Researchspace >
General science, engineering & technology >
General science, engineering & technology >
General science, engineering & technology >

Please use this identifier to cite or link to this item: http://hdl.handle.net/10204/1180

Title: Shoreline accretion and sand transport at groynes inside the Port of Richards Bay.
Authors: Schoonees, JS
Theron, AK
Bevis, D
Keywords: Richards Bay
Sand transport
Shoreline accretion
Issue Date: 2006
Publisher: Elsevier Science B.V
Citation: Schoonees, JS, Theron, AK and Bevis, D. 2006. Shoreline accretion and sand transport at groynes inside the Port of Richards Bay. Coastal Engineering, Vol. 53(12), pp 1045-1058.
Abstract: The south-western shoreline along the entrance channel inside the Port of Richards Bay has experienced continued erosion. Four groynes were constructed to stabilise the shoreline. Monitoring of shoreline evolution provided valuable data on the accretion adjacent to two of the groynes and on the sediment transport rates at these groynes. Tides, beach slopes, winds, wave climate, current regime, and sand grain sizes were documented. The one site is “moderately protected” from wave action while the other is “protected” according to the Wiegel (1964) classification. The shoreline accreted progressively at the two groynes at 0.065 m/day and 0.021 m/day respectively. The shorelines accreted right up to the most seaward extremity of the groynes. Equilibrium shorelines were reached within about 3.5 years to 4 years, which compare well with other sites around the world. The mean wave incidence angle is large and was found to be about 22°. The median sand grain sizes were 0.33 mm and 0.37 mm. The groynes acted as total traps, the beach surveys were extended to an adequate depth, and cross-shore sediment transport did not cause appreciable net sand losses into the entrance channel. The net longshore transport rate along the study area, which is north-westbound, is only slightly lower than the gross longshore transport. The actual net longshore transport rates are 18 000 m3/year and 4 600 m3/year respectively at the two groynes. A rocky area limits the availability of sand at one groyne. There is fair agreement between the predicted and measured longshore transport rates at the other groyne.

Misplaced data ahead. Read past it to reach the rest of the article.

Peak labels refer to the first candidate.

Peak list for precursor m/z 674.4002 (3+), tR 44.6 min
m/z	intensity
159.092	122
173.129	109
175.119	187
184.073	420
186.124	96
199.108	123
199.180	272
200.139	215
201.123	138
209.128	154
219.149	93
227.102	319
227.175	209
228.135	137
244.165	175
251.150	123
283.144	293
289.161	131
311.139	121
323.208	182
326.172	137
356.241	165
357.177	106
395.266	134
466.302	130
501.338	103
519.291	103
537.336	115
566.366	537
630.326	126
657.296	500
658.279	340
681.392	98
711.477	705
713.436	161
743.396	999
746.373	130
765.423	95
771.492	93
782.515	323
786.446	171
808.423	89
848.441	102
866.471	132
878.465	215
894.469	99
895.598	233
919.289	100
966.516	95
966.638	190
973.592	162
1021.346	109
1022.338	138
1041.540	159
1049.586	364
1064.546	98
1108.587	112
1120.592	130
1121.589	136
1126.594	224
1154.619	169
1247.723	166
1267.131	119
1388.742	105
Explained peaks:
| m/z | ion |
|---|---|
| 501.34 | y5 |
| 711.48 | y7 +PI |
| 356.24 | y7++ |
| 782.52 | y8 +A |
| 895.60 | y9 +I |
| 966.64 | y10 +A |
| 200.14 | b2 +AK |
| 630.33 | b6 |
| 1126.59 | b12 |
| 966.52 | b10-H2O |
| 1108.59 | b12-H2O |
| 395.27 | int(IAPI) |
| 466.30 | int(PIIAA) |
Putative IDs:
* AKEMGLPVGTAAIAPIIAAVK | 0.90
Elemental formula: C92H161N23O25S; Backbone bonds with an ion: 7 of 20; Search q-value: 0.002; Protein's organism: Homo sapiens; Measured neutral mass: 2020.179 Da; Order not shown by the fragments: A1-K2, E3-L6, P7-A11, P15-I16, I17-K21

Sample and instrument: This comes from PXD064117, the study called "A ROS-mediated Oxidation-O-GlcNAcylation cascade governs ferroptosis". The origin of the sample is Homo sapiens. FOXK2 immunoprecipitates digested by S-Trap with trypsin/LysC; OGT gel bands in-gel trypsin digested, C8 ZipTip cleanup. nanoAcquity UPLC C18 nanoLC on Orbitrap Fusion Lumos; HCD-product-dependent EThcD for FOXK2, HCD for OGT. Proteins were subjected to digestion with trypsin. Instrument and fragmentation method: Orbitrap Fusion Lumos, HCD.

Description: Copyright: 2006 Elsevier Science B.V
URI: http://hdl.handle.net/10204/1180
ISSN: 0378-3839
Appears in Collections:Coastal and marine systems
General science, engineering & technology

Files in This Item:

File Description SizeFormat
Schoonees_2006_d.pdf1.08 MBAdobe PDFView/Open
View Statistics

Items in DSpace are protected by copyright, with all rights reserved, unless otherwise indicated.


Valid XHTML 1.0! DSpace Software Copyright © 2002-2010  Duraspace - Feedback